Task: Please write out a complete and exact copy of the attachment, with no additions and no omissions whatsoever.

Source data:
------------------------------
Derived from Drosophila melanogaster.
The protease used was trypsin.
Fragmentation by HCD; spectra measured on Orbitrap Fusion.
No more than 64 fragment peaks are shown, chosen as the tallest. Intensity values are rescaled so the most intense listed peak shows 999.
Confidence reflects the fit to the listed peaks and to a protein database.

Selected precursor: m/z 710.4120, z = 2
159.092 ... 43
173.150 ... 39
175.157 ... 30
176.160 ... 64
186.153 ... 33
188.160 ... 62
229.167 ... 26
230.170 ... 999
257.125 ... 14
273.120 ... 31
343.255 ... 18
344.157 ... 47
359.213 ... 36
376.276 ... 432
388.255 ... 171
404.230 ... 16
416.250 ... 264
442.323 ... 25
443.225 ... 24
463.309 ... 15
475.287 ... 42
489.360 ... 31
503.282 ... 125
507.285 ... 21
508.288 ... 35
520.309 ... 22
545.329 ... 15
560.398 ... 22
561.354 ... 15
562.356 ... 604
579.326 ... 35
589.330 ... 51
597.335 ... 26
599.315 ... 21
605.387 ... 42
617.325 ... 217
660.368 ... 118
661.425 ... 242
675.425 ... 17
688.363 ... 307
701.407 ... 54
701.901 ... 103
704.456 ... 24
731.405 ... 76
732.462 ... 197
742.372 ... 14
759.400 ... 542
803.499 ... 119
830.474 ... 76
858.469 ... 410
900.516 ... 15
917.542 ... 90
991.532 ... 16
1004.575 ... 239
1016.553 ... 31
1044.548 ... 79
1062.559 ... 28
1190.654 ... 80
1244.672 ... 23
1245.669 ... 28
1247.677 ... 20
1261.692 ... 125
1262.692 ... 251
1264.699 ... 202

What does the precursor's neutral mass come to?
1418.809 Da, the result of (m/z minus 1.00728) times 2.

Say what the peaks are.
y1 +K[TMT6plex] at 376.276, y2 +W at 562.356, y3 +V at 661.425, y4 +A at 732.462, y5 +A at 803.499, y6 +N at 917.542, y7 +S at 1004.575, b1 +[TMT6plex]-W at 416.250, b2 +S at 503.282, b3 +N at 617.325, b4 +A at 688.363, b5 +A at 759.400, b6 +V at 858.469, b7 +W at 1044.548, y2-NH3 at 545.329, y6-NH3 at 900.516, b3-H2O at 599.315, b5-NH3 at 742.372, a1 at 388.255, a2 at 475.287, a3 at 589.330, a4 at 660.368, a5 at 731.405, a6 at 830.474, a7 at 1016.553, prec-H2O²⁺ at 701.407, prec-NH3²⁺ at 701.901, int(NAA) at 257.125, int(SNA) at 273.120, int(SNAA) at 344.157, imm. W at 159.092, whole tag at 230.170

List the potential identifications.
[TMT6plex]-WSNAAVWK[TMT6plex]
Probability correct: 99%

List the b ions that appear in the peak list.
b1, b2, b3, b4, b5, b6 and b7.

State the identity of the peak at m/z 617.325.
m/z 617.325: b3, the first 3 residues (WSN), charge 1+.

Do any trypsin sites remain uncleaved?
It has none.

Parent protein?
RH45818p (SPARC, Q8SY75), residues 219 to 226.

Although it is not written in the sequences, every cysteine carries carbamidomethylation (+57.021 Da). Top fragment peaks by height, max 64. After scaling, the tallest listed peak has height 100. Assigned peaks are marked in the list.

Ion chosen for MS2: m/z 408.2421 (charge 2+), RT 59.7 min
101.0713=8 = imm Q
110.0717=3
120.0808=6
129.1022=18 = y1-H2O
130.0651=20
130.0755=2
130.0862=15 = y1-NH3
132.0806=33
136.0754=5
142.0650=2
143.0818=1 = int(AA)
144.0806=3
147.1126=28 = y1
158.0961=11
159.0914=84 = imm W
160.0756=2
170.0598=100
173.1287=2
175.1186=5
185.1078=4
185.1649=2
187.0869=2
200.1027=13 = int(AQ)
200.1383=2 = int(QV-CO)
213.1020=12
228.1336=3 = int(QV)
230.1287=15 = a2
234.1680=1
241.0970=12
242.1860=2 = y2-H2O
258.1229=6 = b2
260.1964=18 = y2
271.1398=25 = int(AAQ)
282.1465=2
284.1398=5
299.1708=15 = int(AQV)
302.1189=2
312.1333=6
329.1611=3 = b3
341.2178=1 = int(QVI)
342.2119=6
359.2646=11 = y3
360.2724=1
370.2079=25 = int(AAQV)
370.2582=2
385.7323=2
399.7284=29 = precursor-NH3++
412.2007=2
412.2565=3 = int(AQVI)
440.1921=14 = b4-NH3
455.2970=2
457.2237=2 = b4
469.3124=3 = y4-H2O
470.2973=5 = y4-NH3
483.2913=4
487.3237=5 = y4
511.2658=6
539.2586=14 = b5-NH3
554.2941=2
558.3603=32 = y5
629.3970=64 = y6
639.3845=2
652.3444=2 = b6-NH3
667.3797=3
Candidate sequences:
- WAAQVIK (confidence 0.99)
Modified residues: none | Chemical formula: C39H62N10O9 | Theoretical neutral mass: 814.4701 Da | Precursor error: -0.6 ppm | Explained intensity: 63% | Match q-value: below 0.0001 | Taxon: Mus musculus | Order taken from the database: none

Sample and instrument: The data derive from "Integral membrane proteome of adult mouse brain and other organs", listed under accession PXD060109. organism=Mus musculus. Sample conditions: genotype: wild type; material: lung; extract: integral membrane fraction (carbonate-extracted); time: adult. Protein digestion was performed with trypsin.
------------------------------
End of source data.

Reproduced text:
Derived from Drosophila melanogaster.
The protease used was trypsin.
Fragmentation by HCD; spectra measured on Orbitrap Fusion.
No more than 64 fragment peaks are shown, chosen as the tallest. Intensity values are rescaled so the most intense listed peak shows 999.
Confidence reflects the fit to the listed peaks and to a protein database.

Selected precursor: m/z 710.4120, z = 2
159.092 ... 43
173.150 ... 39
175.157 ... 30
176.160 ... 64
186.153 ... 33
188.160 ... 62
229.167 ... 26
230.170 ... 999
257.125 ... 14
273.120 ... 31
343.255 ... 18
344.157 ... 47
359.213 ... 36
376.276 ... 432
388.255 ... 171
404.230 ... 16
416.250 ... 264
442.323 ... 25
443.225 ... 24
463.309 ... 15
475.287 ... 42
489.360 ... 31
503.282 ... 125
507.285 ... 21
508.288 ... 35
520.309 ... 22
545.329 ... 15
560.398 ... 22
561.354 ... 15
562.356 ... 604
579.326 ... 35
589.330 ... 51
597.335 ... 26
599.315 ... 21
605.387 ... 42
617.325 ... 217
660.368 ... 118
661.425 ... 242
675.425 ... 17
688.363 ... 307
701.407 ... 54
701.901 ... 103
704.456 ... 24
731.405 ... 76
732.462 ... 197
742.372 ... 14
759.400 ... 542
803.499 ... 119
830.474 ... 76
858.469 ... 410
900.516 ... 15
917.542 ... 90
991.532 ... 16
1004.575 ... 239
1016.553 ... 31
1044.548 ... 79
1062.559 ... 28
1190.654 ... 80
1244.672 ... 23
1245.669 ... 28
1247.677 ... 20
1261.692 ... 125
1262.692 ... 251
1264.699 ... 202

What does the precursor's neutral mass come to?
1418.809 Da, the result of (m/z minus 1.00728) times 2.

Say what the peaks are.
y1 +K[TMT6plex] at 376.276, y2 +W at 562.356, y3 +V at 661.425, y4 +A at 732.462, y5 +A at 803.499, y6 +N at 917.542, y7 +S at 1004.575, b1 +[TMT6plex]-W at 416.250, b2 +S at 503.282, b3 +N at 617.325, b4 +A at 688.363, b5 +A at 759.400, b6 +V at 858.469, b7 +W at 1044.548, y2-NH3 at 545.329, y6-NH3 at 900.516, b3-H2O at 599.315, b5-NH3 at 742.372, a1 at 388.255, a2 at 475.287, a3 at 589.330, a4 at 660.368, a5 at 731.405, a6 at 830.474, a7 at 1016.553, prec-H2O²⁺ at 701.407, prec-NH3²⁺ at 701.901, int(NAA) at 257.125, int(SNA) at 273.120, int(SNAA) at 344.157, imm. W at 159.092, whole tag at 230.170

List the potential identifications.
[TMT6plex]-WSNAAVWK[TMT6plex]
Probability correct: 99%

List the b ions that appear in the peak list.
b1, b2, b3, b4, b5, b6 and b7.

State the identity of the peak at m/z 617.325.
m/z 617.325: b3, the first 3 residues (WSN), charge 1+.

Do any trypsin sites remain uncleaved?
It has none.

Parent protein?
RH45818p (SPARC, Q8SY75), residues 219 to 226.

Although it is not written in the sequences, every cysteine carries carbamidomethylation (+57.021 Da). Top fragment peaks by height, max 64. After scaling, the tallest listed peak has height 100. Assigned peaks are marked in the list.

Ion chosen for MS2: m/z 408.2421 (charge 2+), RT 59.7 min
101.0713=8 = imm Q
110.0717=3
120.0808=6
129.1022=18 = y1-H2O
130.0651=20
130.0755=2
130.0862=15 = y1-NH3
132.0806=33
136.0754=5
142.0650=2
143.0818=1 = int(AA)
144.0806=3
147.1126=28 = y1
158.0961=11
159.0914=84 = imm W
160.0756=2
170.0598=100
173.1287=2
175.1186=5
185.1078=4
185.1649=2
187.0869=2
200.1027=13 = int(AQ)
200.1383=2 = int(QV-CO)
213.1020=12
228.1336=3 = int(QV)
230.1287=15 = a2
234.1680=1
241.0970=12
242.1860=2 = y2-H2O
258.1229=6 = b2
260.1964=18 = y2
271.1398=25 = int(AAQ)
282.1465=2
284.1398=5
299.1708=15 = int(AQV)
302.1189=2
312.1333=6
329.1611=3 = b3
341.2178=1 = int(QVI)
342.2119=6
359.2646=11 = y3
360.2724=1
370.2079=25 = int(AAQV)
370.2582=2
385.7323=2
399.7284=29 = precursor-NH3++
412.2007=2
412.2565=3 = int(AQVI)
440.1921=14 = b4-NH3
455.2970=2
457.2237=2 = b4
469.3124=3 = y4-H2O
470.2973=5 = y4-NH3
483.2913=4
487.3237=5 = y4
511.2658=6
539.2586=14 = b5-NH3
554.2941=2
558.3603=32 = y5
629.3970=64 = y6
639.3845=2
652.3444=2 = b6-NH3
667.3797=3
Candidate sequences:
- WAAQVIK (confidence 0.99)
Modified residues: none | Chemical formula: C39H62N10O9 | Theoretical neutral mass: 814.4701 Da | Precursor error: -0.6 ppm | Explained intensity: 63% | Match q-value: below 0.0001 | Taxon: Mus musculus | Order taken from the database: none

Sample and instrument: The data derive from "Integral membrane proteome of adult mouse brain and other organs", listed under accession PXD060109. organism=Mus musculus. Sample conditions: genotype: wild type; material: lung; extract: integral membrane fraction (carbonate-extracted); time: adult. Protein digestion was performed with trypsin.